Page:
• Using 3D Printing to Create Personalized Brain Models for Neurosurgical Training and Preoperative Planning. World neurosurgery Ploch, C. C., Mansi, C. S., Jayamohan, J., Kuhl, E. 2016; 90: 668-674

    Abstract

    Three-dimensional (3D) printing holds promise for a wide variety of biomedical applications, from surgical planning, practicing, and teaching to creating implantable devices. The growth of this cheap and easy additive manufacturing technology in orthopedic, plastic, and vascular surgery has been explosive; however, its potential in the field of neurosurgery remains underexplored. A major limitation is that current technologies are unable to directly print ultrasoft materials like human brain tissue.In this technical note, the authors present a new technology to create deformable, personalized models of the human brain.The method combines 3D printing, molding, and casting to create a physiologically, anatomically, and tactilely realistic model based on magnetic resonance images. Created from soft gelatin, the model is easy to produce, cost-efficient, durable, and orders of magnitude softer than conventionally printed 3D models. The personalized brain model cost $50, and its fabrication took 24 hours.In mechanical tests, the model stiffness (E = 25.29 ± 2.68 kPa) was 5 orders of magnitude softer than common 3D printed materials, and less than an order of magnitude stiffer than mammalian brain tissue (E = 2.64 ± 0.40 kPa). In a multicenter surgical survey, model size (100.00%), visual appearance (83.33%), and surgical anatomy (81.25%) were perceived as very realistic. The model was perceived as very useful for patient illustration (85.00%), teaching (94.44%), learning (100.00%), surgical training (95.00%), and preoperative planning (95.00%).With minor refinements, personalized, deformable brain models created via 3D printing will improve surgical training and preoperative planning with the ultimate goal to provide accurate, customized, high-precision treatment.

    View details for DOI 10.1016/j.wneu.2016.02.081

    View details for PubMedID 26924117

  • The Incompatibility of Living Systems: Characterizing Growth-Induced Incompatibilities in Expanded Skin ANNALS OF BIOMEDICAL ENGINEERING Tepole, A. B., Gart, M., Purnell, C. A., Gosain, A. K., Kuhl, E. 2016; 44 (5): 1734-1752

    Abstract

    Skin expansion is a common surgical technique to correct large cutaneous defects. Selecting a successful expansion protocol is solely based on the experience and personal preference of the operating surgeon. Skin expansion could be improved by predictive computational simulations. Towards this goal, we model skin expansion using the continuum framework of finite growth. This approach crucially relies on the concept of incompatible configurations. However, aside from the classical opening angle experiment, our current understanding of growth-induced incompatibilities remains rather vague. Here we visualize and characterize incompatibilities in living systems using skin expansion in a porcine model: We implanted and inflated two expanders, crescent, and spherical, and filled them to 225 cc throughout a period of 21 days. To quantify the residual strains developed during this period, we excised the expanded skin patches and subdivided them into smaller pieces. Skin growth averaged 1.17 times the original area for the spherical and 1.10 for the crescent expander, and displayed significant regional variations. When subdivided into smaller pieces, the grown skin patches retracted heterogeneously and confirmed the existence of incompatibilities. Understanding skin growth through mechanical stretch will allow surgeons to improve-and ultimately personalize-preoperative treatment planning in plastic and reconstructive surgery.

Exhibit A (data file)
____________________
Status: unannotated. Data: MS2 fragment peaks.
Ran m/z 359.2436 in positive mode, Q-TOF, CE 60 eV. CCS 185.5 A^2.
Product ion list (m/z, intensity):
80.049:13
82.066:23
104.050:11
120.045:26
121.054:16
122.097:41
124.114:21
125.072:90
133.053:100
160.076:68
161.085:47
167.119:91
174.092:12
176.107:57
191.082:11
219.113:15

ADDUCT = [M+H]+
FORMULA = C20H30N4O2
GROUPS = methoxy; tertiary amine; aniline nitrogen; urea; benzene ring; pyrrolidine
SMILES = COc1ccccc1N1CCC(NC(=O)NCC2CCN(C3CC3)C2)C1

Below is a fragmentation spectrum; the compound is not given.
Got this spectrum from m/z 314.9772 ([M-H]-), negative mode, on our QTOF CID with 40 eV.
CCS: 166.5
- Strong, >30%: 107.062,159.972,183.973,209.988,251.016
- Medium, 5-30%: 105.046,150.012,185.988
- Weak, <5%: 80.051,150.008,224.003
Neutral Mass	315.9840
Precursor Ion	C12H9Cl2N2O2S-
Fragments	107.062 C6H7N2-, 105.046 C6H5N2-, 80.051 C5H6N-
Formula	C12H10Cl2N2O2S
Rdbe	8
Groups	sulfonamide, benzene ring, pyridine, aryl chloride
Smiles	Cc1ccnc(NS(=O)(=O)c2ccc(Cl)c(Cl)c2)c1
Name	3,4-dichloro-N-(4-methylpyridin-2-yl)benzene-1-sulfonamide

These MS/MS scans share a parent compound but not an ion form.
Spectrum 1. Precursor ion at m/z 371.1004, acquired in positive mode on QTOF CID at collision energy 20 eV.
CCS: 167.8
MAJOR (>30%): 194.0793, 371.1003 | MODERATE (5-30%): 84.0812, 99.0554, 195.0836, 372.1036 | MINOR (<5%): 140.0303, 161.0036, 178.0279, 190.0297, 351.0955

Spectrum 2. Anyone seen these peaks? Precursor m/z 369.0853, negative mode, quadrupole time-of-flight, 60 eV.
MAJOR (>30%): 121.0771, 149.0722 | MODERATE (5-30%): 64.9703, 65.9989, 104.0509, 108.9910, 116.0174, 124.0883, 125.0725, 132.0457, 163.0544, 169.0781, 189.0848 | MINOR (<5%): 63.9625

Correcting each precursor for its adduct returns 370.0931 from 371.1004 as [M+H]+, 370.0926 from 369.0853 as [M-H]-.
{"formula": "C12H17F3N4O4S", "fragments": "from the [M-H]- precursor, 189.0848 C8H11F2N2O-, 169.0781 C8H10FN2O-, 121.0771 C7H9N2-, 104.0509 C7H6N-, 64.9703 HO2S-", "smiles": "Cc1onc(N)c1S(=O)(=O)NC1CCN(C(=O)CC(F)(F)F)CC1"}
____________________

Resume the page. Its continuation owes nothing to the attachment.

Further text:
View details for DOI 10.1007/s10439-015-1467-4

    View details for Web of Science ID 000374665900032

    View details for PubMedID 26416721

  • Computational modeling of chemo-bio-mechanical coupling: a systems-biology approach toward wound healing COMPUTER METHODS IN BIOMECHANICS AND BIOMEDICAL ENGINEERING Tepole, A. B., Kuhl, E. 2016; 19 (1): 13-30

    View details for DOI 10.1080/10255842.2014.980821

    View details for Web of Science ID 000363870900002

    View details for PubMedID 25421487

  • Computational modeling of chemo-bio-mechanical coupling: a systems-biology approach toward wound healing. Computer methods in biomechanics and biomedical engineering Buganza Tepole, A., Kuhl, E. 2016; 19 (1): 13-30

    Abstract

    Wound healing is a synchronized cascade of chemical, biological, and mechanical phenomena, which act in concert to restore the damaged tissue. An imbalance between these events can induce painful scarring. Despite intense efforts to decipher the mechanisms of wound healing, the role of mechanics remains poorly understood. Here, we establish a computational systems biology model to identify the chemical, biological, and mechanical mechanisms of scar formation. First, we introduce the generic problem of coupled chemo-bio-mechanics. Then, we introduce the model problem of wound healing in terms of a particular chemical signal, inflammation, a particular biological cell type, fibroblasts, and a particular mechanical model, isotropic hyperelasticity. We explore the cross-talk between chemical, biological, and mechanical signals and show that all three fields have a significant impact on scar formation. Our model is the first step toward rigorous multiscale, multifield modeling in wound healing. Our formulation has the potential to improve effective wound management and optimize treatment on an individualized patient-specific basis.

    View details for DOI 10.1080/10255842.2014.980821

    View details for PubMedID 25421487